That they are also conjoined by appropriations of the powers of the husbands by the wives. From which reasons it is evident, that there is continually somewhat of the husband being transferred to the wife, and inscribed on her as her own. From all these considerations it follows, that the image of the husband is formed in the wife; by virtue of which image the wife perceives, sees, and is sensible of, the things which are in her husband, in herself, and thence as it were herself in him.
She perceives from communication, she sees from aspect, and she is made sensible from the touch. That there are duties proper to the husband, and others proper to the wife, needs not to be illustrated by an enumeration of them; for they are many and various: and every one that chooses to do so can arrange them numerically according to their genera and species.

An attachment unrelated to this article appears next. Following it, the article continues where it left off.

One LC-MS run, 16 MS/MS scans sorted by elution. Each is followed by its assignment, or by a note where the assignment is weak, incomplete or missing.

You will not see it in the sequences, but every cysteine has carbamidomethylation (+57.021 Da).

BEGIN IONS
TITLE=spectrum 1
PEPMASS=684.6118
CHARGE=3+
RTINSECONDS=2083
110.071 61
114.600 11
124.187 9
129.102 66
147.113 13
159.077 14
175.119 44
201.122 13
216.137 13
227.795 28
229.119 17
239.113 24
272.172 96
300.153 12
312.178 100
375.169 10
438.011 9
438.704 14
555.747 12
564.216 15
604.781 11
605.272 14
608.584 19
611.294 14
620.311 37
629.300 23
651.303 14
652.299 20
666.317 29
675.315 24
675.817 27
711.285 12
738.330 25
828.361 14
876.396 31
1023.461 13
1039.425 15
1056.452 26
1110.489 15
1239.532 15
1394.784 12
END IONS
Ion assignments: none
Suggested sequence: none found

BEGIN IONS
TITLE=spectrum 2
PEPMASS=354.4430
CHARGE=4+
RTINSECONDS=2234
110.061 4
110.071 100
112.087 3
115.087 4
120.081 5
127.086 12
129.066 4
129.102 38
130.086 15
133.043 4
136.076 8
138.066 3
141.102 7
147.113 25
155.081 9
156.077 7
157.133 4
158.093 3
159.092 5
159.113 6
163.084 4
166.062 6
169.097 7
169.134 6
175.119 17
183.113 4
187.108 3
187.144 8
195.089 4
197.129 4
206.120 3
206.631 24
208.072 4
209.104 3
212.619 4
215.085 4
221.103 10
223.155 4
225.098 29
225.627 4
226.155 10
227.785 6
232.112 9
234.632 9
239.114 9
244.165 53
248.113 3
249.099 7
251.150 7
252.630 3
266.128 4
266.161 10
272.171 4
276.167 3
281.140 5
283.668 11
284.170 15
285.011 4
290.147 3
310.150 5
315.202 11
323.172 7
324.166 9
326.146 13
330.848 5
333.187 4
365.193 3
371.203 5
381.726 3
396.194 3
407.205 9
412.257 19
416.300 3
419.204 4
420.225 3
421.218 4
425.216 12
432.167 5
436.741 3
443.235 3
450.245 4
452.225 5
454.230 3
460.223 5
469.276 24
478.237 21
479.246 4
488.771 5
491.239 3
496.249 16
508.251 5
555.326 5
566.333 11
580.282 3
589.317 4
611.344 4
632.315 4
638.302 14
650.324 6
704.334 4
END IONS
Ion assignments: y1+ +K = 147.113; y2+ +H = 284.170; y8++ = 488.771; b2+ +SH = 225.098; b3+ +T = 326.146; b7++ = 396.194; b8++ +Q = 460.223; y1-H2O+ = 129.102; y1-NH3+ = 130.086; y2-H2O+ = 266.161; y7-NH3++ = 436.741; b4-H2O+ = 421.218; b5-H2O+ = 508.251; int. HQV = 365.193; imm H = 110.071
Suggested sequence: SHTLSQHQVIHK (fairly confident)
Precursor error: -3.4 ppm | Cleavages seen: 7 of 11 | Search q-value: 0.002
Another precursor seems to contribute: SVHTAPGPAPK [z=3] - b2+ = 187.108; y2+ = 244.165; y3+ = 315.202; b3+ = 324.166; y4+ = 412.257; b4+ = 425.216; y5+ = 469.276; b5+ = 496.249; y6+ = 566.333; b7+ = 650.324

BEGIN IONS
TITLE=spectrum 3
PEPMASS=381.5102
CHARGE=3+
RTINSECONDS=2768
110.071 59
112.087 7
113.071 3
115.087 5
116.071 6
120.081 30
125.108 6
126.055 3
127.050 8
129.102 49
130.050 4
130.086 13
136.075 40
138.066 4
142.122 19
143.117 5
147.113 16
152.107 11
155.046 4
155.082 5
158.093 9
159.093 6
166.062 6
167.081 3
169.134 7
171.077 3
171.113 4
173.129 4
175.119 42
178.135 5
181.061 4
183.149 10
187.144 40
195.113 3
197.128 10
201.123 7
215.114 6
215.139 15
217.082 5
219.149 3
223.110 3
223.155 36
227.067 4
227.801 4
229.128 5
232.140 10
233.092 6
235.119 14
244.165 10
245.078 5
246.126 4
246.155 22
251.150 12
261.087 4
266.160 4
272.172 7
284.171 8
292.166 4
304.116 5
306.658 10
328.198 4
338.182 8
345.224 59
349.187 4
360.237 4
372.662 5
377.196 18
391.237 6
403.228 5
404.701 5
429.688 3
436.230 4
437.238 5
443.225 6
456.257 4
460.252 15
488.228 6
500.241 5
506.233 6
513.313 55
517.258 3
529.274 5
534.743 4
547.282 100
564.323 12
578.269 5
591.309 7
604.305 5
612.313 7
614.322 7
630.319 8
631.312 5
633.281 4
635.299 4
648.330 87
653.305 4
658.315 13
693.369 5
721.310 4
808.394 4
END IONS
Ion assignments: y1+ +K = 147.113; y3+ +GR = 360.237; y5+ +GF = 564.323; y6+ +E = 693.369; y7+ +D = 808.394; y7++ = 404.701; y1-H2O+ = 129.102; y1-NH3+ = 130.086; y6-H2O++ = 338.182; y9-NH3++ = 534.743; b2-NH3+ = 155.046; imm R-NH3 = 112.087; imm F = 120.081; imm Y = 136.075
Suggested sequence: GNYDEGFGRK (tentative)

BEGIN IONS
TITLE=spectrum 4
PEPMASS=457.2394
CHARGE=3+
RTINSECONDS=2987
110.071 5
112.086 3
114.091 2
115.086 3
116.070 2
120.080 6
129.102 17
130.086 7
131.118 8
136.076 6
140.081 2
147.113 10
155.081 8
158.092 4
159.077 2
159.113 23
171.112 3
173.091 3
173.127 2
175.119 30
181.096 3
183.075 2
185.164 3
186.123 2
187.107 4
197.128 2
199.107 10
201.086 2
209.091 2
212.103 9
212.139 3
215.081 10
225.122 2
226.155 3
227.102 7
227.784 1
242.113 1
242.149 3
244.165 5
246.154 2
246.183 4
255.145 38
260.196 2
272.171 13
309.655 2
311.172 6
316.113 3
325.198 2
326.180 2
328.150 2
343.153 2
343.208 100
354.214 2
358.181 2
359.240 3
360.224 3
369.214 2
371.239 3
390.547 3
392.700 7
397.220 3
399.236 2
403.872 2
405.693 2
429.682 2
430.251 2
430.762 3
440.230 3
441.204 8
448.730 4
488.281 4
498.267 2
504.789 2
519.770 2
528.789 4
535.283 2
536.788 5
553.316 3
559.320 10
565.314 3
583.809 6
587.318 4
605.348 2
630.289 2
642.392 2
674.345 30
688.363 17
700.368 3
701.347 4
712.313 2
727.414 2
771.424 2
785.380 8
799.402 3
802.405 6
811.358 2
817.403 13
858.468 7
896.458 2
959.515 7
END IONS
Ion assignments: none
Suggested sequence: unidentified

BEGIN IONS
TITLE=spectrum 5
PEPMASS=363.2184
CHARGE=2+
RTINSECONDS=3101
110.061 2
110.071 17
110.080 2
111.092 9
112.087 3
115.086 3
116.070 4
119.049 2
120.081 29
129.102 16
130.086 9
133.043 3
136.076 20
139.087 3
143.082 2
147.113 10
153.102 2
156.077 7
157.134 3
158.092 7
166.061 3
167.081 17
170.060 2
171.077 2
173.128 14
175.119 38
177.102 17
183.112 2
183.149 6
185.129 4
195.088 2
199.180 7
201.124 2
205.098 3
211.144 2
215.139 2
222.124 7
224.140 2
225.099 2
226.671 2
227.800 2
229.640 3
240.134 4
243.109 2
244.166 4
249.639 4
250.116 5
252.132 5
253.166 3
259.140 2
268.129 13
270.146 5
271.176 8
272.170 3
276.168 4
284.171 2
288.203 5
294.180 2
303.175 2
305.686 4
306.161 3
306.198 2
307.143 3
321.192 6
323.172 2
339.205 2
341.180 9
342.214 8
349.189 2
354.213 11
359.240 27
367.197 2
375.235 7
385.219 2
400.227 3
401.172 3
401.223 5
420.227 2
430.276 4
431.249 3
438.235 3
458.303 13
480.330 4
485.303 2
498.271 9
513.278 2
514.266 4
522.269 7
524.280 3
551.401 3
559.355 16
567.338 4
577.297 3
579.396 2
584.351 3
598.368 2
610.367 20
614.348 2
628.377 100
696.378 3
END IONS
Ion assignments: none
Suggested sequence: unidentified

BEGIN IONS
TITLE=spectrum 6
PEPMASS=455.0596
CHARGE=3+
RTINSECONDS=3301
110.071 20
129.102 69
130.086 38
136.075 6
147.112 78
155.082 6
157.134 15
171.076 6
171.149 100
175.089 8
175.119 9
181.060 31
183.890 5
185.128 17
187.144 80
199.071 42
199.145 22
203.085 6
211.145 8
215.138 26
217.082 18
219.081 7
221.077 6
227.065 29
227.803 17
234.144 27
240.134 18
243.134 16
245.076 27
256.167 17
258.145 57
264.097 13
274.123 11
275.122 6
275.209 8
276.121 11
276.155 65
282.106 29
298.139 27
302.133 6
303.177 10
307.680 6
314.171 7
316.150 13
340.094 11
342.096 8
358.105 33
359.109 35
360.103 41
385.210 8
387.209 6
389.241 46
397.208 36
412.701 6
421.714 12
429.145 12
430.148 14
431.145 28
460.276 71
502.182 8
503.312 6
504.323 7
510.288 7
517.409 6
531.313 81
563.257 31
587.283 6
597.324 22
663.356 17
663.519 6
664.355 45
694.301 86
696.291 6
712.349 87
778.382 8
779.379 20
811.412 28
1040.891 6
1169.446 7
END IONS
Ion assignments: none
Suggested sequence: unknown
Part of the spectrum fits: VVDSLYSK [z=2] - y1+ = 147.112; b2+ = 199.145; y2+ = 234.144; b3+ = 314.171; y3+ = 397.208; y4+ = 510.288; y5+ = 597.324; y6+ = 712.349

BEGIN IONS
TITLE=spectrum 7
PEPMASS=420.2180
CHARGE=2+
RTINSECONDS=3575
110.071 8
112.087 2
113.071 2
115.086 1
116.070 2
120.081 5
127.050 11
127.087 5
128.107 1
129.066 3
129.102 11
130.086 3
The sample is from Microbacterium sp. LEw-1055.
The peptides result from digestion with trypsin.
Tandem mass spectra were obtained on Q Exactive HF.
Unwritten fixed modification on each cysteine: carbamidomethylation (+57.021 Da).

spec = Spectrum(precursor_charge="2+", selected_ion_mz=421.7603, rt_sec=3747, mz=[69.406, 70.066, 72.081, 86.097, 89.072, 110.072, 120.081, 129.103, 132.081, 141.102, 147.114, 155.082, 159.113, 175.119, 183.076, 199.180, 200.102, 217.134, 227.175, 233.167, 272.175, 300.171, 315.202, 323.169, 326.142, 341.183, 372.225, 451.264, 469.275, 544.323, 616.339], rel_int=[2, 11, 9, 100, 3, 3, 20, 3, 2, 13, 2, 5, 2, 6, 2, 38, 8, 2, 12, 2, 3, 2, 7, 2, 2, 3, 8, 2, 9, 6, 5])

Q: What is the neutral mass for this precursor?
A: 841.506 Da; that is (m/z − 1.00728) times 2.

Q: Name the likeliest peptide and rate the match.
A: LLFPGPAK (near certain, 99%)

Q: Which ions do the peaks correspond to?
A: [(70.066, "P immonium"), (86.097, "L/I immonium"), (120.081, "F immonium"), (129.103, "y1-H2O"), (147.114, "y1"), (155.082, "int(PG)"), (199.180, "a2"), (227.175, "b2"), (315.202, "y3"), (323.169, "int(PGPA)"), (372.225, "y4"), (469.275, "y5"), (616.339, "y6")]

The duties by which wives principally conjoin themselves with their husbands, are those which relate to the education of the children of each sex, and of the girls till they are marriageable. The wife cannot enter into the duties proper to the husband, nor on the other hand the husband into the duties proper to the wife, because they differ like wisdom and the love thereof, or like thought and the affection thereof, or like understanding and the will thereof.
In the duties proper to husbands, the primary agent is understanding, thought, and wisdom; whereas in the duties proper to wives, the primary agent is will, affection, and love; and the wife from the latter performs her duties, and the husband from the former performs his; wherefore their duties are naturally different, but still conjunctive in a successive series.